I am a newbie in Unix. I have a requirement in which I have to put the output of find statement in array because later in the script I have to use the output lines one by one. My find statement will retrieve me the location of directories based on the condition.

Here are the find statements:

find blah -mindepth 3 -maxdepth 3 -type d  -regex ".*/V[0-9]+/wsdls+" 
  • i got a solution for this.. array=($(find blah -mindepth 3 -maxdepth 3 -type d -regex ".*/V[0-9]+/wsdls+")) i=0 for file in "${array[@]}" do echo "${file}" let i++ done but here the strange thing is after executing this though i am able to see data properly but in every line it's saying i++ is not a valida command..and as soon as i removed the i++, then it gave me the data properly..my question is how it is happening as we are not increasing the value of i..
    – Ankit
    Apr 20, 2011 at 12:10
  • If you found an answer, please post it as an actual answer and not a comment.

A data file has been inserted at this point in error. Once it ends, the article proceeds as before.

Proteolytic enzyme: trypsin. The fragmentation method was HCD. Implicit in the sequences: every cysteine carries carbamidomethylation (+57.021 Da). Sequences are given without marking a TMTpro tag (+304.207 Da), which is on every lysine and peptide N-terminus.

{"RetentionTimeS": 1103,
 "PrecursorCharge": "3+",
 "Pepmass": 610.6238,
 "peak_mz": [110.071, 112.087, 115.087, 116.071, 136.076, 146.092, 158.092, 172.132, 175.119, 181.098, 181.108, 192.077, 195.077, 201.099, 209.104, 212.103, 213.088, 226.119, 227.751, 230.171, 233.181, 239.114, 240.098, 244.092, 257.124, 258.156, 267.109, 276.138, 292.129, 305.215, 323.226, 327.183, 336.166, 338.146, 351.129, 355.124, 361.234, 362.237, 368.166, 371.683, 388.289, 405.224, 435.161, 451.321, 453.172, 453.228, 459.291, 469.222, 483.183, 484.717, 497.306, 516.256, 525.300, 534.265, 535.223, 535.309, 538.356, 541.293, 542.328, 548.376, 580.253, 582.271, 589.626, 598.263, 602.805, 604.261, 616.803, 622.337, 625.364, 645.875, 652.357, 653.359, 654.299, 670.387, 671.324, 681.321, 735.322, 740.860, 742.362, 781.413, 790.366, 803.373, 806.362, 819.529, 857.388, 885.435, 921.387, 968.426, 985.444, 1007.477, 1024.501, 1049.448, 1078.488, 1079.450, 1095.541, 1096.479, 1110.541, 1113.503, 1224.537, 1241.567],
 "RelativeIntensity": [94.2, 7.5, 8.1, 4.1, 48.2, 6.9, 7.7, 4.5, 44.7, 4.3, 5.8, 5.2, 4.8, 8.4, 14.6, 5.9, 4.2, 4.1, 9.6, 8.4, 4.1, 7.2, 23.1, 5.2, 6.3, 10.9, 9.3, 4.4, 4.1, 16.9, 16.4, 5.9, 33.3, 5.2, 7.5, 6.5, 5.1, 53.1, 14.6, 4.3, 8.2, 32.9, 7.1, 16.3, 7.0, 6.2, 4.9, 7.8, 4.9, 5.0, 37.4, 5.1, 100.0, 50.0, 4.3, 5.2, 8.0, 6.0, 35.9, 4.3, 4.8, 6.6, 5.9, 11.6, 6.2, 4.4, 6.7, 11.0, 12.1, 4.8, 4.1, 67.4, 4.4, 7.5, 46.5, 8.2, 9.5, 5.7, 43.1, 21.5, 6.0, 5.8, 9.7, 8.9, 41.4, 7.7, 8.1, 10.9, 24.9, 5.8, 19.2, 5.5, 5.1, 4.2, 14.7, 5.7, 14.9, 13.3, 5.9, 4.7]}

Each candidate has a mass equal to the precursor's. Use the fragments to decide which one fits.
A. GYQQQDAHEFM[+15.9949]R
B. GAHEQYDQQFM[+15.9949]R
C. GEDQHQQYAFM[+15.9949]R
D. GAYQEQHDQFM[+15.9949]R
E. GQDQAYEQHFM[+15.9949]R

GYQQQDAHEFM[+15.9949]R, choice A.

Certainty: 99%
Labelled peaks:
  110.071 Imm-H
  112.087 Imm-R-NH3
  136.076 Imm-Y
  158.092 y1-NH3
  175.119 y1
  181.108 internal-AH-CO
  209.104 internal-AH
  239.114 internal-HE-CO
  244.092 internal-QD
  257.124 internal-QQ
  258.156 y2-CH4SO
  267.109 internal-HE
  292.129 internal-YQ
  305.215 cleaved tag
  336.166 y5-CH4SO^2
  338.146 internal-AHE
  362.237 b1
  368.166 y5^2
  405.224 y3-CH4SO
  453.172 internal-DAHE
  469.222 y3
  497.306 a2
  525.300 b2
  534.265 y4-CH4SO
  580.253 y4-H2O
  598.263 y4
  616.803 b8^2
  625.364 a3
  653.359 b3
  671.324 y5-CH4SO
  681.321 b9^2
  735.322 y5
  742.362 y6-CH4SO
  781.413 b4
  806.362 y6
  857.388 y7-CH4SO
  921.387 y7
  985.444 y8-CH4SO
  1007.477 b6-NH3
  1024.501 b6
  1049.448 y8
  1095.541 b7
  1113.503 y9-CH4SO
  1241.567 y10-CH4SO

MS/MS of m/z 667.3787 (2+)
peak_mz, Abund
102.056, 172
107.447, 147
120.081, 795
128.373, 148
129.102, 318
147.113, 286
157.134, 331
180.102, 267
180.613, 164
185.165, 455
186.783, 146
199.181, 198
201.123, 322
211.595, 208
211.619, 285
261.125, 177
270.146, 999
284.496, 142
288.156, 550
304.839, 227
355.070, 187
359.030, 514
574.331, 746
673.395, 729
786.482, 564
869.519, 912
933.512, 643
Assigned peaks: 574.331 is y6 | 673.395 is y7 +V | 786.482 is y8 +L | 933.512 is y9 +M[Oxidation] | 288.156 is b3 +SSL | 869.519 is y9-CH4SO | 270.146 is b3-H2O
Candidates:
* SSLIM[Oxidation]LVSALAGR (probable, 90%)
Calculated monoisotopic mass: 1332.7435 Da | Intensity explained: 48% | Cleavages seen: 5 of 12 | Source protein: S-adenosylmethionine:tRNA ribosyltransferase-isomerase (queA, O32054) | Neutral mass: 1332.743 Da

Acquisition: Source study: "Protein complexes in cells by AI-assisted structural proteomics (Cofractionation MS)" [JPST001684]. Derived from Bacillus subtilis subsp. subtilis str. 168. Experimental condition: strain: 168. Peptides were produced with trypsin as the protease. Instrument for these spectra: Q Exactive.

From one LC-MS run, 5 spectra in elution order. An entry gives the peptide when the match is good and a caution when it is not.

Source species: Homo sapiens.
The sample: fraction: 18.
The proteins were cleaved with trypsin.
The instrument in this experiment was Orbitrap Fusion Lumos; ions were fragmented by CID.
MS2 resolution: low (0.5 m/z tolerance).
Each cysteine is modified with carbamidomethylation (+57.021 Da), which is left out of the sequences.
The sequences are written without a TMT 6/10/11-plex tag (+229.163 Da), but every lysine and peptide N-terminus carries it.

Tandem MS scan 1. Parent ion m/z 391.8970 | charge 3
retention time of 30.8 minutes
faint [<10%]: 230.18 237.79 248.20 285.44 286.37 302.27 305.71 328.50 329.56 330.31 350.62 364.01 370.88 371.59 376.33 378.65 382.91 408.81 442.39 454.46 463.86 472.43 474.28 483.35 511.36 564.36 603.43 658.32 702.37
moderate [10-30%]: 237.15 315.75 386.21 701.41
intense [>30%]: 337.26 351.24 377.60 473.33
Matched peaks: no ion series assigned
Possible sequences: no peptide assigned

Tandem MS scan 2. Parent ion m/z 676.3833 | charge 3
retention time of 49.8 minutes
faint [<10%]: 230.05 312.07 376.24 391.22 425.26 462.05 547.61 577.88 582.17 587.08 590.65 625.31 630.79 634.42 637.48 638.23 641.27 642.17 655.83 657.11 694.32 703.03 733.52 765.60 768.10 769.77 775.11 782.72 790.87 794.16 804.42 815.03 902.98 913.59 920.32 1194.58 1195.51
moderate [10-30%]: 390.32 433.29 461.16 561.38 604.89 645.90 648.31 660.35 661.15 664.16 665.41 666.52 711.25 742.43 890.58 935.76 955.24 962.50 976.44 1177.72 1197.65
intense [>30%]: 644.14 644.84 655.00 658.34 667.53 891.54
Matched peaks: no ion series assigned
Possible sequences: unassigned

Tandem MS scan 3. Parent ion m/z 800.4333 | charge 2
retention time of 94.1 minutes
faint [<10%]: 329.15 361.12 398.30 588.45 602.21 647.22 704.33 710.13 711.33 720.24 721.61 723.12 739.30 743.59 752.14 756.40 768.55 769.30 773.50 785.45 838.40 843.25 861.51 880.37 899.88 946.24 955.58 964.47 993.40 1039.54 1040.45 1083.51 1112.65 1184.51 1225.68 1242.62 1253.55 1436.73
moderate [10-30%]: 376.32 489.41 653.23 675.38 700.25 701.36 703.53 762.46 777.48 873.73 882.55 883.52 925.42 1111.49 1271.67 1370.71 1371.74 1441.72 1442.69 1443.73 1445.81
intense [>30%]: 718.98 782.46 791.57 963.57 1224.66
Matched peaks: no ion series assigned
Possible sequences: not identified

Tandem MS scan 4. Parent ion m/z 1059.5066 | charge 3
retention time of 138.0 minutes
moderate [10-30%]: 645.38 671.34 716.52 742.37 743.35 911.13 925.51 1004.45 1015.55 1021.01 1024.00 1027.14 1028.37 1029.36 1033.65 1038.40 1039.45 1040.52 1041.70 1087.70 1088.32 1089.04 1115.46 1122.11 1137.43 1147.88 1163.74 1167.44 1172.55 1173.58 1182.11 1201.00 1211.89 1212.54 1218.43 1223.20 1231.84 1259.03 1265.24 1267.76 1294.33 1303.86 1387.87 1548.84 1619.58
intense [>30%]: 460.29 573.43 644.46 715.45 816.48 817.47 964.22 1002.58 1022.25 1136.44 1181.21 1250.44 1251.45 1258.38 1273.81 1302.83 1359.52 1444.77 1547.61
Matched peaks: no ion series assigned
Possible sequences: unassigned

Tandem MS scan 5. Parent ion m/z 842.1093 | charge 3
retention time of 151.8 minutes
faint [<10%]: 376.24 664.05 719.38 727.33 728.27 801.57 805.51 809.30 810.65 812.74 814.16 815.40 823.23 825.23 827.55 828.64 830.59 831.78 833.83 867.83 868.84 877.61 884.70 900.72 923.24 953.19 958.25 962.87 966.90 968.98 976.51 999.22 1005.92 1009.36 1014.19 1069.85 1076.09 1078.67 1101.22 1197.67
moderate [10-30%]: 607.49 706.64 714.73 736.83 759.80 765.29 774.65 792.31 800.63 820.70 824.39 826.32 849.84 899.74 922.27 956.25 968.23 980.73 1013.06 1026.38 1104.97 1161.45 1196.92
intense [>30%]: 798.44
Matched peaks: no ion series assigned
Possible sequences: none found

– Wuffers
    Apr 20, 2011 at 12:20
  • hard to give you help when we can't see the newlines in your code. Please put it in an answer. Apr 20, 2011 at 13:21

2 Answers 2


You can do this:

array=( $(find blah -mindepth 3 -maxdepth 3 -type d -regex ".*/V[0-9]+/wsdls+") )

# loop over it
for i in ${array[@]}
    echo $i

# or in a while loop
while [ $i -lt ${#array[@]} ]
    echo $i: ${array[$i]}
  • 6
    You'll need to set IFS=$'\n' first though: in case any of the filenames have spaces, you want to keep them as a single array element. The you'll also want to use double quotes when referencing the array: for i in "${array[@]}" Apr 20, 2011 at 13:15
  • 1
    This is quite old, but this should have been the accepted answer. It works out quite well, and the comment from @glennjackman is also quite useful.
    – casper
    Sep 7, 2018 at 16:31
  • 1
    A clarification to @glennjackman's answer is that the IFS=$'\n' needs to be at the start of the assignment statement, not in the find subshell; e.g. IFS=$'\n' array=(...).
    – devstuff
    Nov 13, 2018 at 1:30

This answer on stackoverflow has all the details and also some alternatives. But essentially, a reliable way to do it is:

while IFS=  read -r -d $'\0'; do
done < <(find Where What... -print0)

Using -print0 for the output of find and a null byte as delimiter for read avoids all the pitfalls created by filenames with spaces or worse.

And to iterate over the filenames in the array, use quotes around the array :

for file in "${array[@]}"; do
    echo "$file"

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